For more information on the training that FRT can provide, please call them today on freephone 0800 310 2300 or send an e-mail to info@firstresponsetraining.com.

Workers feel under pressure to hide mental health struggles

A survey has found that many UK workers feel under pressure to hide their mental health struggles and “put on a brave face” at work as the government encourages them to head back to the office.

The survey of more than 2,000 people, commissioned by online healthcare provider Lime Insurance, found that just over half (51%) of respondents felt under pressure to disguise any mental health concerns from their colleagues.

Meanwhile, 4 in 10 said they felt less resilient than they did before the Covid-19 pandemic struck and just over a quarter (26%) said they did not feel as though they were coping at work.

‘Pleasanteeism’ undermines resilience

The research reveals that almost a fifth of workers (19%) are concerned about their stress and difficulty in coping being visible to others as they return to work.

Despite these fears, many feel they are not able to mask their stress and anxiety very well, with nearly 1 in 5 respondents admitting that they believe their colleagues are aware that they are hiding deeper issues.

Lime has coined the term “pleasanteeism” to describe how workers are putting on a brave face and presenting the very best versions of themselves in the workplace.

This pressure to keep up appearances is undermining efforts to create an open culture and dialogue concerning mental health at work, eroding resilience and impacting productivity, with Lime describing it as a “plague” on UK businesses.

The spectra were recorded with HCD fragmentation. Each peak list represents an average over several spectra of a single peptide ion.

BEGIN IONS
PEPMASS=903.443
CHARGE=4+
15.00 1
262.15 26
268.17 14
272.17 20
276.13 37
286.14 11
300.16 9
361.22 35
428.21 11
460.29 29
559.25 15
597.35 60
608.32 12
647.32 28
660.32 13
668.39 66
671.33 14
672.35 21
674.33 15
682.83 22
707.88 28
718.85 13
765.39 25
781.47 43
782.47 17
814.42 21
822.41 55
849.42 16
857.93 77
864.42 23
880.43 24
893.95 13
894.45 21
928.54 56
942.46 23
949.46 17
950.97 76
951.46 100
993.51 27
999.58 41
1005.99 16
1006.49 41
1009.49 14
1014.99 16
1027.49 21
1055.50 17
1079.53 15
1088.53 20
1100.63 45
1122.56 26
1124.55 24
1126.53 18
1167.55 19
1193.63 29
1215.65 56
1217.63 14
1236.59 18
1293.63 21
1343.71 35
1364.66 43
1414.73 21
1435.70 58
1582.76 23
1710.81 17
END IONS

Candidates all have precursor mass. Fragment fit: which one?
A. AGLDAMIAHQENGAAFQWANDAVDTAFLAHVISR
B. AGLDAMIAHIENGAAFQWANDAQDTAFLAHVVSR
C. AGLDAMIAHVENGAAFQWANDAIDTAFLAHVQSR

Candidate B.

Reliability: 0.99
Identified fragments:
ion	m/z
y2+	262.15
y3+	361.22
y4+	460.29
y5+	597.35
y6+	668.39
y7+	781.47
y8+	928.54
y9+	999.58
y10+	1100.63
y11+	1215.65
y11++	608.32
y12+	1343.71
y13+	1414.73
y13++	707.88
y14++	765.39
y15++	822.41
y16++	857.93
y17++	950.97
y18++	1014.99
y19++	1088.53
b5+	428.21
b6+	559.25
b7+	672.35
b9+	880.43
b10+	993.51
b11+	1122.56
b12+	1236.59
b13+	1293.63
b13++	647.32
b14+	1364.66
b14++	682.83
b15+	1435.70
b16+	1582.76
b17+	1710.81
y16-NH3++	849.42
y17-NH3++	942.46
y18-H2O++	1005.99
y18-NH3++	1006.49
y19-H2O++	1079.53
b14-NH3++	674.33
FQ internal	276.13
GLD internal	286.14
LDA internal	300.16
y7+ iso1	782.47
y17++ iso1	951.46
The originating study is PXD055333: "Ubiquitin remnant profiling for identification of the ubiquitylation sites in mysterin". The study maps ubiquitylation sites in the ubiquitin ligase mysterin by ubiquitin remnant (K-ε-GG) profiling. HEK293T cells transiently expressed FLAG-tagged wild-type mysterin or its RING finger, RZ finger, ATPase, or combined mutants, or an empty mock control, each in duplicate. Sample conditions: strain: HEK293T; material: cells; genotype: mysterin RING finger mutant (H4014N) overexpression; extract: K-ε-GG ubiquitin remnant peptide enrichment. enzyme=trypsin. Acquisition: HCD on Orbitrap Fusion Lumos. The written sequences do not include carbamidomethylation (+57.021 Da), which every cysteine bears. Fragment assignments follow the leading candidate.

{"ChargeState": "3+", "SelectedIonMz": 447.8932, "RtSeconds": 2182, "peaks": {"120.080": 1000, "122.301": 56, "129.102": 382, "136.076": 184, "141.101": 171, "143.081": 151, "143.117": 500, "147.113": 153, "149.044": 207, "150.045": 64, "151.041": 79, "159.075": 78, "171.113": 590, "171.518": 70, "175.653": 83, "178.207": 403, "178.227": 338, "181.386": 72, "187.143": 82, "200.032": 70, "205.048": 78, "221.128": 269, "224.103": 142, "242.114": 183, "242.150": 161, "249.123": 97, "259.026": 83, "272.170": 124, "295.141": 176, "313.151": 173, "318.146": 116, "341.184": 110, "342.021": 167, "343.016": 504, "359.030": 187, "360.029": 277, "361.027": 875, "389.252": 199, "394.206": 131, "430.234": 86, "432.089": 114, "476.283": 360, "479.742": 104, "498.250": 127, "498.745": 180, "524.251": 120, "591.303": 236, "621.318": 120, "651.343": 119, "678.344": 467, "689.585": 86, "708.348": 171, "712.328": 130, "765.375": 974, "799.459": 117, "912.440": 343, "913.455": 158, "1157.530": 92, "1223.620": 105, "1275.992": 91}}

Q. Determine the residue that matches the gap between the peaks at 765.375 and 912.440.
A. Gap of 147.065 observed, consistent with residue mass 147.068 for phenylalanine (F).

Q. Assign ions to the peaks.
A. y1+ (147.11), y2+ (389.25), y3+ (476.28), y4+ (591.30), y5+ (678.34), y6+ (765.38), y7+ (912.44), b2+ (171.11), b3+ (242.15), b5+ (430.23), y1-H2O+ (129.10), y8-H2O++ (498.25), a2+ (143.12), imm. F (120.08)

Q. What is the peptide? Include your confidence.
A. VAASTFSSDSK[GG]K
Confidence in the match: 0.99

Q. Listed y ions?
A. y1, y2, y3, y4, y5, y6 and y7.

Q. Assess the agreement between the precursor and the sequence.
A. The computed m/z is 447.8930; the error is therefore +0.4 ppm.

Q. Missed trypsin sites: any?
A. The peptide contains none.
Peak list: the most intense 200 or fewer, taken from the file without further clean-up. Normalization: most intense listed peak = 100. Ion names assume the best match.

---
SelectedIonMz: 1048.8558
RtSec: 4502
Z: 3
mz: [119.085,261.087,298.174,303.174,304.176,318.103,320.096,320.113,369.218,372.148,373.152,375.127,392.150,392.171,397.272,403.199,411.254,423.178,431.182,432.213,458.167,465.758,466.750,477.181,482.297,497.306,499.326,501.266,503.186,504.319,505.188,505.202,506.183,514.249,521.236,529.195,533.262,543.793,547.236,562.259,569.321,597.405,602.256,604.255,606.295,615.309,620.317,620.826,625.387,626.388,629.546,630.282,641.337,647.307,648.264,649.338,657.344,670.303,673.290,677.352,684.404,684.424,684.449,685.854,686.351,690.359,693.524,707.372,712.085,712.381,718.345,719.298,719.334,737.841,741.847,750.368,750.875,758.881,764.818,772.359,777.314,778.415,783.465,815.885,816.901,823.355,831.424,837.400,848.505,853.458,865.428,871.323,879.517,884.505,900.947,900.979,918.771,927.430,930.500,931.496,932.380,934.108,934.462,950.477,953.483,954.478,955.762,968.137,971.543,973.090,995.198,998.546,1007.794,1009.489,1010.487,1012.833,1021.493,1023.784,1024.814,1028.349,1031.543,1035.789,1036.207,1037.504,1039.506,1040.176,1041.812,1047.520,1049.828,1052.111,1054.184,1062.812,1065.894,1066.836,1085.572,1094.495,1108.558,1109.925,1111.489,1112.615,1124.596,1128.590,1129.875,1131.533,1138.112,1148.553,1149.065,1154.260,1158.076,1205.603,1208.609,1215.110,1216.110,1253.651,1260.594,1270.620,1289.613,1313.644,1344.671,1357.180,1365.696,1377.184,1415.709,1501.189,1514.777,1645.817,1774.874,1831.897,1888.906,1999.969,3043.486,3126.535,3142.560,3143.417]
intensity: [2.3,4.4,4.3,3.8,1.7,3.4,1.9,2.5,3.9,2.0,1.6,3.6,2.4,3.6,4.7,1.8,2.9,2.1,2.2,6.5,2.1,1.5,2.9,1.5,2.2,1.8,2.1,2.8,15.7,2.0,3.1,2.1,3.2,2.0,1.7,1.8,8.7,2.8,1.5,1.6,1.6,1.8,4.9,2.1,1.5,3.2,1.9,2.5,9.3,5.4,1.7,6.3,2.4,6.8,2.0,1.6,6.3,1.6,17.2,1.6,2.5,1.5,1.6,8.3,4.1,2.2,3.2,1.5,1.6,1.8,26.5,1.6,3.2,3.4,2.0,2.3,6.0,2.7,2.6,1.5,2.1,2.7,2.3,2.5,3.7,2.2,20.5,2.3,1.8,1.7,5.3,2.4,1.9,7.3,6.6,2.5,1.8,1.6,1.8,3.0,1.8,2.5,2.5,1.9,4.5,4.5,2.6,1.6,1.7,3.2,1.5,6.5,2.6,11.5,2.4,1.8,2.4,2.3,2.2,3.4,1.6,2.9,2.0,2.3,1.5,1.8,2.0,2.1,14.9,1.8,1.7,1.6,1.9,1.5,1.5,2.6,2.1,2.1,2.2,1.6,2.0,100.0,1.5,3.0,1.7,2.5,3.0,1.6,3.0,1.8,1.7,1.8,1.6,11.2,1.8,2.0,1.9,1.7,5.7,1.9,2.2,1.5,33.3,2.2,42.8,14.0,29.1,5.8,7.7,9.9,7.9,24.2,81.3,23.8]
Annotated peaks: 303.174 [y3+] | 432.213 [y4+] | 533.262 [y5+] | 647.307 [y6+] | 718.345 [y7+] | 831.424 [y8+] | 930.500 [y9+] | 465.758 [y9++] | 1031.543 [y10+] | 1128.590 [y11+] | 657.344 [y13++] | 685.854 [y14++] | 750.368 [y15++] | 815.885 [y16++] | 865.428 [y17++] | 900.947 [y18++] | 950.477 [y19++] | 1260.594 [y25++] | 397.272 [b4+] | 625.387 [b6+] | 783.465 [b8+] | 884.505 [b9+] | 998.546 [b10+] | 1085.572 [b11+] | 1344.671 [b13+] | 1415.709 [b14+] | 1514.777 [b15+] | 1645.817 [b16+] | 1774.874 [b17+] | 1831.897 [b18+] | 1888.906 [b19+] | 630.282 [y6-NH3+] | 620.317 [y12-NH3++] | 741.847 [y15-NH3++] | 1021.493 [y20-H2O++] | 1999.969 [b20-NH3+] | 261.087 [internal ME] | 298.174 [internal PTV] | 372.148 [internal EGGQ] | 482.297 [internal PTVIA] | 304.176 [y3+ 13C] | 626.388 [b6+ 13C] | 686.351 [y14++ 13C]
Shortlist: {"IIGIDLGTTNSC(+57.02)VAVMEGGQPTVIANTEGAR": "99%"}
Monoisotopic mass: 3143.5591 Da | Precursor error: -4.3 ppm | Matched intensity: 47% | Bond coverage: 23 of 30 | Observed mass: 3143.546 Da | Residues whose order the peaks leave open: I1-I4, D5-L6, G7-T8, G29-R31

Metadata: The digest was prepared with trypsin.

While trying to mask their mental health challenges, 44% of workers said they felt that low personal resilience impacts their ability to do their job effectively and many admitted that stress and poor mental health has caused them to have an unproductive day (28%), lose concentration or make a mistake at work (17%), forget an important task (17%) or call in sick (9%).

The study from Lime concludes that:

“Businesses are sleepwalking into a mental health crisis.”

Workers encouraged to head back to the office

The stress of the commute can lead our buckets to overflowIt comes as the government encourages people to stop working from home and gradually return to workplaces, with chancellor Rishi Sunak suggesting this was particularly important for younger workers.